Wednesday, 24 October 2012
Human Rights and Equality Commission
To ask the Minister for Justice and Equality if he is satisfied that his plans to nominate the Director of the new Human Rights and Equality Commission are in line with best international practice and in particular with the Belgrade Principles. [46419/12]
I am entirely satisfied that all the elements of my proposals in relation to the establishment of the new Irish Human Rights and Equality Commission, IHREC, as set out in the general scheme published last June, are fully in accordance with the Paris Principles, which are the set of rules or standards that relate to the accreditation of national human rights institutions for UN purposes. These principles include that commissions should be free to recruit their own staff. The general scheme provides that for the future, the new commission will be free to recruit its own staff but recognises that we are in a merger situation with two existing bodies, whose staff will transfer across to the new Irish Human Rights and Equality Commission. This includes the one existing person at CEO level, who will become the director of the new body. The person involved is not my nominee but is the person in situ in a merger situation. The Government and the new commission would be subject to justifiable criticism were the cost of a duplicate CEO director post to be incurred. Lest there be any doubt, I am completely satisfied that the person in question will do an excellent and independent job in the role. The decision to continue with the existing CEO during the initial transitional phase as we set up the new body is a rational one which is supported by the emphasis in the working group's report on the need for change management and continuity during this phase. The person concerned was recruited by the Equality Authority, not by my Department, using the services of the Public Appointments Service. She is an employee of the authority for the duration of her contract and not of the Department. She is not on secondment from the Department, that is, her salary is paid by the Equality Authority. She does not report to or take instructions from the Department. Likewise, she will become an employee of the Irish Human Rights and Equality Commission. If the Equality Authority CEO post, rather than the Human Rights Commission post had become vacant, the exact same process would have been followed, subject to the person involved also becoming an employee of the Irish Human Rights and Equality Commission.
There are no specific references to staffing issues in the Belgrade Principles, which relate to the relationship between national parliaments and national human rights institutions and cover such issues as parliamentary oversight of the selection process for recruiting commissioners. I am entirely satisfied that every thing we are doing and the very helpful and productive involvement of the Oireachtas Committee on Justice, Equality and Defence in reviewing the general scheme of the Bill and in meeting with members of the selection panel has been entirely positive and in line with the spirit of the Belgrade Principles.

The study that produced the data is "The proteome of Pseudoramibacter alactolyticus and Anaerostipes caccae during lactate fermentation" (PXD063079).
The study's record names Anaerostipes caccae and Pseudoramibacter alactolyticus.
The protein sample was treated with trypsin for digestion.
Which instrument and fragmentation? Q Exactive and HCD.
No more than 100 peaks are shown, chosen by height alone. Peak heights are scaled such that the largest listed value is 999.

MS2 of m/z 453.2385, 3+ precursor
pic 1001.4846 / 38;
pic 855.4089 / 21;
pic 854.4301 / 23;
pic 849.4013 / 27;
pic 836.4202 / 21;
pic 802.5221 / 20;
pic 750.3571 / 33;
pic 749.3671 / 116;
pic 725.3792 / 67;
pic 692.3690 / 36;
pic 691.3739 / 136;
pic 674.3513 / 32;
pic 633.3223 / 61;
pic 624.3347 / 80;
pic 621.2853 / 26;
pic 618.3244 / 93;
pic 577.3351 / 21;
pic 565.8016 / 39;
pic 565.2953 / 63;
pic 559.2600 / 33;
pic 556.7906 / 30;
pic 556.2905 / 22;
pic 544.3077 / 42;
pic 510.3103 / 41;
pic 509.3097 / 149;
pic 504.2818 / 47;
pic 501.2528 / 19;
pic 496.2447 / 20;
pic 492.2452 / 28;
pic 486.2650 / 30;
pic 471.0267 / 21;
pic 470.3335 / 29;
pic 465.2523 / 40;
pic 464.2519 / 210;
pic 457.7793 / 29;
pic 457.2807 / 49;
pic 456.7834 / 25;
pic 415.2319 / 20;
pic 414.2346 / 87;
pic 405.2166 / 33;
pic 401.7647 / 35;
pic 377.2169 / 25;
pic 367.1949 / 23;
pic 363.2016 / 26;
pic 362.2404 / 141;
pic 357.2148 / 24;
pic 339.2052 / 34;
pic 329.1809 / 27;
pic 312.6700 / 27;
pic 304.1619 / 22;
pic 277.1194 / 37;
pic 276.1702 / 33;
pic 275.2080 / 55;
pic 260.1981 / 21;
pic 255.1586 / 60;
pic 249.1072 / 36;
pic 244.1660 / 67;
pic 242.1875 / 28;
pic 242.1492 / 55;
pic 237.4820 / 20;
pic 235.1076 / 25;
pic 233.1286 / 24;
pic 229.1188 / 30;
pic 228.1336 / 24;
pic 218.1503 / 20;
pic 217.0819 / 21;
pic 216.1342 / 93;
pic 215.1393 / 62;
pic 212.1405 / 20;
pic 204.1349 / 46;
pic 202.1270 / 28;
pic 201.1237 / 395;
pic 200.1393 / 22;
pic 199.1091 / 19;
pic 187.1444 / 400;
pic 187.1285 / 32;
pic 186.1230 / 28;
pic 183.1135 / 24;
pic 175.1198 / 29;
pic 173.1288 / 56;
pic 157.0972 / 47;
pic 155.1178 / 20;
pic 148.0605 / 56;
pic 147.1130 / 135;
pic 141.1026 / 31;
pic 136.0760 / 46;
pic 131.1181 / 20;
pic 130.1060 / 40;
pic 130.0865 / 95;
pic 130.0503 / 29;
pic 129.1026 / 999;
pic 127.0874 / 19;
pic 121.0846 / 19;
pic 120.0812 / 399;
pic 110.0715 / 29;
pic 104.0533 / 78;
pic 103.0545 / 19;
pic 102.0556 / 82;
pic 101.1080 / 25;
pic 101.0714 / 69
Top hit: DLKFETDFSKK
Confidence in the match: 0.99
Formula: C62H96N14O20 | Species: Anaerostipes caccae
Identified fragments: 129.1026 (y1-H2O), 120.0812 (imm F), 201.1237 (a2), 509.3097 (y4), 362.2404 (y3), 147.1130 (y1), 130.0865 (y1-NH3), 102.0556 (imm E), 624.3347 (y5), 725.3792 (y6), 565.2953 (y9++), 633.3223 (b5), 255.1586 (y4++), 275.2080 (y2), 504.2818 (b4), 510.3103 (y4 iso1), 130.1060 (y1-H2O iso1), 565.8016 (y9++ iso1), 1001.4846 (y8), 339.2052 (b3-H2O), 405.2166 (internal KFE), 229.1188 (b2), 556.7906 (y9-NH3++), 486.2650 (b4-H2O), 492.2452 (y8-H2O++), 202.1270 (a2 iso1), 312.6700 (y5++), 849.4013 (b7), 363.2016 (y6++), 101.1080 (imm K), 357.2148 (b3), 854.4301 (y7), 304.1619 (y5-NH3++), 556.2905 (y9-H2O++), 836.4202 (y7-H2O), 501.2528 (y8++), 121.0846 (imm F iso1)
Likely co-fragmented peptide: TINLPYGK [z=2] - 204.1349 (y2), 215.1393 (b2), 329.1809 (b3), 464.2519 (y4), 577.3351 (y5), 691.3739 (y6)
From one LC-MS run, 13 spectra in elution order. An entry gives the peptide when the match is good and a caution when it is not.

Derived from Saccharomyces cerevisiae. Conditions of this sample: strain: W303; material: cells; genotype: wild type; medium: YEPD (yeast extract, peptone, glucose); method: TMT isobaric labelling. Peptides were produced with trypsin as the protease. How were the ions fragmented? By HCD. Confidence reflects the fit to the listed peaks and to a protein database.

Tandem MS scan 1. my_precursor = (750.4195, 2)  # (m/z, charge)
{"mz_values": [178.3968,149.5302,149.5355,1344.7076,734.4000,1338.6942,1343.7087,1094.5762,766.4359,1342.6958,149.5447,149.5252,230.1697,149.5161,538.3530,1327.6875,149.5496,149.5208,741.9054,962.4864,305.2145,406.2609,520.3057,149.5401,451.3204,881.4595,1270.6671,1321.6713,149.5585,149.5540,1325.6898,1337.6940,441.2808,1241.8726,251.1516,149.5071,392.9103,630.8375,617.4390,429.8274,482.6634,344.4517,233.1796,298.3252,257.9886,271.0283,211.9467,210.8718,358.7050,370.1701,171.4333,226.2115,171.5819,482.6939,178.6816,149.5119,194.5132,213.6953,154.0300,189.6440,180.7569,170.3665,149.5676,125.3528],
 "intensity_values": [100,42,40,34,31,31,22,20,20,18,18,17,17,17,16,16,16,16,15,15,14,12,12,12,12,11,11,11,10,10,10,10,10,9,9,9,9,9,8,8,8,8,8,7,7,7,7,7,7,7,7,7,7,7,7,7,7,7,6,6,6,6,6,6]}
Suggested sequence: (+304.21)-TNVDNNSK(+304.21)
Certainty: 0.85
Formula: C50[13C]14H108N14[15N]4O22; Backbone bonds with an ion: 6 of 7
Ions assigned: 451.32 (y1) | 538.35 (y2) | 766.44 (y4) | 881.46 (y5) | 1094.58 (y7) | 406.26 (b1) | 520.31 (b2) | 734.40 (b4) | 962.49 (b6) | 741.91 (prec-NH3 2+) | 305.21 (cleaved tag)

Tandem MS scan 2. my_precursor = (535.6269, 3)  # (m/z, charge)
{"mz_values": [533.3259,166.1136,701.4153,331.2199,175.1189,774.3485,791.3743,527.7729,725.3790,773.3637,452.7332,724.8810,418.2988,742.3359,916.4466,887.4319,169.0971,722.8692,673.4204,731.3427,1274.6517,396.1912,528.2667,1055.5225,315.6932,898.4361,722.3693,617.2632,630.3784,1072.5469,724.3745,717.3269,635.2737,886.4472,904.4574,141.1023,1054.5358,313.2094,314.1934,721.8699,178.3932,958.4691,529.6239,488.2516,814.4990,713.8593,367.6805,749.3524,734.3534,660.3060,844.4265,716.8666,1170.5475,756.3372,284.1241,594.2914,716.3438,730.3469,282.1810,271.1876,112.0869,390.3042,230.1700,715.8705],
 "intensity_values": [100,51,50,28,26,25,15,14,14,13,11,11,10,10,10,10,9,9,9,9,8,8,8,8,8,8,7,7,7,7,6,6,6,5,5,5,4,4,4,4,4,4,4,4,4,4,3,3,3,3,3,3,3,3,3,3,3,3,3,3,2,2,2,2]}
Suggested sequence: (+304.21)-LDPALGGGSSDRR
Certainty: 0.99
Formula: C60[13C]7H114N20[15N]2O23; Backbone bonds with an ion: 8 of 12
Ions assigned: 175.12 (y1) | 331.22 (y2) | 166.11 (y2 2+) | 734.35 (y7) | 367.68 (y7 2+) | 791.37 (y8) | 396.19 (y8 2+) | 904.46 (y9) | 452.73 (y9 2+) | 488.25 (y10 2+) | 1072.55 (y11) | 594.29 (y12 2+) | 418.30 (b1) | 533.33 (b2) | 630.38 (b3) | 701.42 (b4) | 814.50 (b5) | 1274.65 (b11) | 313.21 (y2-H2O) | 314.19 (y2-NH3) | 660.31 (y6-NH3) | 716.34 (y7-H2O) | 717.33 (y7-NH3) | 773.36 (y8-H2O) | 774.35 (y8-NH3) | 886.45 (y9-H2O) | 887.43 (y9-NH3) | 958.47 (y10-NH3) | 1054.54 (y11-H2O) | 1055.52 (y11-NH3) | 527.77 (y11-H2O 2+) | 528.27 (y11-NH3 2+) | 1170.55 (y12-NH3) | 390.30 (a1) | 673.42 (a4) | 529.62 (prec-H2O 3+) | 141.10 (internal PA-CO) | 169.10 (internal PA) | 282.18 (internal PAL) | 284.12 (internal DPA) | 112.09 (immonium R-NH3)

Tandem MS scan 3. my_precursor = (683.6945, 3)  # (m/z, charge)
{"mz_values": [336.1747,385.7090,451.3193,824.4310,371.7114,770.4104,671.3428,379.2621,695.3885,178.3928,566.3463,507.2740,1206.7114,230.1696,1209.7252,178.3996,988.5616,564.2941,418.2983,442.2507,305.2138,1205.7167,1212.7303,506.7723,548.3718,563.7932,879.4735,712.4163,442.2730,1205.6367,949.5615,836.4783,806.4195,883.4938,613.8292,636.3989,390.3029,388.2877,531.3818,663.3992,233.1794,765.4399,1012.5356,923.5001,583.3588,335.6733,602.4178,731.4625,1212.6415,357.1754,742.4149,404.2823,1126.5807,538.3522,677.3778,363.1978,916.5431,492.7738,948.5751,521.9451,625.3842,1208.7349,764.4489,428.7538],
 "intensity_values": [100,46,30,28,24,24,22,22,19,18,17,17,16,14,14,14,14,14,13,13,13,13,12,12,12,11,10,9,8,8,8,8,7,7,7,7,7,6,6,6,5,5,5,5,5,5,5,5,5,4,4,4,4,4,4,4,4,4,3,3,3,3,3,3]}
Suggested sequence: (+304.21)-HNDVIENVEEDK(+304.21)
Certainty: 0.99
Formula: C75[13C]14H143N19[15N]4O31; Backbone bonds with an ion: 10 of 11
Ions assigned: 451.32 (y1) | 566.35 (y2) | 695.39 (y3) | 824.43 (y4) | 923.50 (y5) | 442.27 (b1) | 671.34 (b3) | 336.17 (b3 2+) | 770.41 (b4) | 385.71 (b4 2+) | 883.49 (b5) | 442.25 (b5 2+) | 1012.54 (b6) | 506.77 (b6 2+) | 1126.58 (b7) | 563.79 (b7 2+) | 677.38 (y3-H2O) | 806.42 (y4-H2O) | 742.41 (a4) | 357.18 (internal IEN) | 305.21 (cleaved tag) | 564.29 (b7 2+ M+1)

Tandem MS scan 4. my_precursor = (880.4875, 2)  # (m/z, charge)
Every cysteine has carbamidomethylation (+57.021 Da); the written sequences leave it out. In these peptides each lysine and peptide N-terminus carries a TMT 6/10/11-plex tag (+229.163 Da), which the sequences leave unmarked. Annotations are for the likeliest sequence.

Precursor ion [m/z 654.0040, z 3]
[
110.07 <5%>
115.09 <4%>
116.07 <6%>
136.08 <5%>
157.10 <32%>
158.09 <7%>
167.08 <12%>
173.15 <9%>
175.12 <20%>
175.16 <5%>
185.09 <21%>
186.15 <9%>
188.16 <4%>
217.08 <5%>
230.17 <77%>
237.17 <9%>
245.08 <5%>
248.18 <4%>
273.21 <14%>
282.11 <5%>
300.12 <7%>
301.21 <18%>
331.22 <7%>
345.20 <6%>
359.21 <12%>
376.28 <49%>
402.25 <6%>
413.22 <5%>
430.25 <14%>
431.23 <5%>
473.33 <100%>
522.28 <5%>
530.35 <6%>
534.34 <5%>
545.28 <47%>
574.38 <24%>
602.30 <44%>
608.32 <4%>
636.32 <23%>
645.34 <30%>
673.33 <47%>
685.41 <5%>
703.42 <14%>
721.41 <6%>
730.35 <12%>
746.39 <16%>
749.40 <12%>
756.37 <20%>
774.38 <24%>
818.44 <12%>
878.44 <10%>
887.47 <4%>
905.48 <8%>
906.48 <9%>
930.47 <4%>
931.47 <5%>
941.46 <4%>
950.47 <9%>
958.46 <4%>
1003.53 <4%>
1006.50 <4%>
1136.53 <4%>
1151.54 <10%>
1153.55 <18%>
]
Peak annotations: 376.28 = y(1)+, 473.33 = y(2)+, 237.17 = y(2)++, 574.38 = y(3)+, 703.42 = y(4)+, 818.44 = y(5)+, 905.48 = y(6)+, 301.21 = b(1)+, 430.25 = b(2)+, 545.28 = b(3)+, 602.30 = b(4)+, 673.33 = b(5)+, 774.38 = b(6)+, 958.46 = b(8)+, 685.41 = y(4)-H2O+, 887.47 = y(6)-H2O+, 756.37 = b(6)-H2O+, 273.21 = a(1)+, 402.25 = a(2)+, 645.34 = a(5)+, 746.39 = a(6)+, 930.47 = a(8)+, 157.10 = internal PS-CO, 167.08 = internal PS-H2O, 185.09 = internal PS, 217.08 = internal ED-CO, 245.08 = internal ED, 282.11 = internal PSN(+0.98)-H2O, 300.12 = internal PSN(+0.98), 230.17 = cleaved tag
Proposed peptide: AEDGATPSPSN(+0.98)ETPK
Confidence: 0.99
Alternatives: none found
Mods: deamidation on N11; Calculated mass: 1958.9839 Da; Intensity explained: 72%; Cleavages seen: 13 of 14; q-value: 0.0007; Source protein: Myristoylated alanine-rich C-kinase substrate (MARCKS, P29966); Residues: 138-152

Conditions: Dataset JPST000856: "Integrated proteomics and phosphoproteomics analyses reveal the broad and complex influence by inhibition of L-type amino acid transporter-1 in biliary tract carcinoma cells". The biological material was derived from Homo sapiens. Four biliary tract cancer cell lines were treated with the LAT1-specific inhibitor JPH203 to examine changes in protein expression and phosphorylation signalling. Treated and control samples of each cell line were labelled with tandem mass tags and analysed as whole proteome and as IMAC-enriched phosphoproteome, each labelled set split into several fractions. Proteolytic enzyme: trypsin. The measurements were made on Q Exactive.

I thank the Minister for his response. The UN office of the High Commissioner for Human Rights had concerns about the whole approach here. I attended the committee meeting where the selection panel made its presentation and would certainly have no issue with the five members of that panel. Their contribution to public life speaks for itself. I have no doubt about their integrity and the fact they will recommend a very capable commission when the time comes. However, concerns arise - this echoes somewhat the earlier discussion we had on judicial appointments - when the Minister has the ability to appoint people and does not give that task to an independent body. The process by which the five panel members were selected was criticised for a lack of independence. Again, I must reiterate that I have no issue with the five panel members. Their capacity is obvious but the Minister knows that there has been criticism of its selection. Indeed, the members of the panel stepped aside voluntarily for a period. They then appeared before the Joint Committee on Justice, Defence and Equality. As a member of that committee, I am happy to assist the process towards its completion but I urge the Minister to reconsider the way in which this matter was approached. We must ensure that the independence of the commission, as required by the Belgrade Principles, is not in question. Human rights commissions must be clearly separated from governments and fearless in their defence of human rights.
There has been some ill-informed and misinformed criticism of our proposals which has resulted in some individuals and some sections of the media being misled. It was always our intention, as announced, that a group of individuals, clearly independent of Government, would be appointed as a selection panel and they were so appointed. I do not know what other procedure the Deputy is suggesting. We cannot have independent people emerging from the ether and self-appointing themselves. Somebody, at some stage, has to have some accountability for the way we conduct public affairs. A selection panel was selected, whose members, as the Deputy acknowledges, are unimpeachable in their independence. Indeed, the Joint Committee on Justice, Defence and Equality recognised them as being unimpeachable so I cannot work out why the process should be the subject of criticism of any description, other than because there are some individuals who feel compulsively required to criticise everything.
I thank the Deputy for reminding me that we took an initiative. It was our initiative to write to the Deputy High Commissioner for Human Rights to seek her advice on the heads of the Bill because of the important role her office has in providing the secretariat to the international co-ordination committee that deals with the accreditation of national human rights institutions. There was some confusion created about the status and contents of her response to a letter which I received. However, I can inform the Deputy that the confusion has now been completely dispelled and we are back on track with the process of selecting members of the new commission, with advertisements to invite applications expected to appear in the next week or two.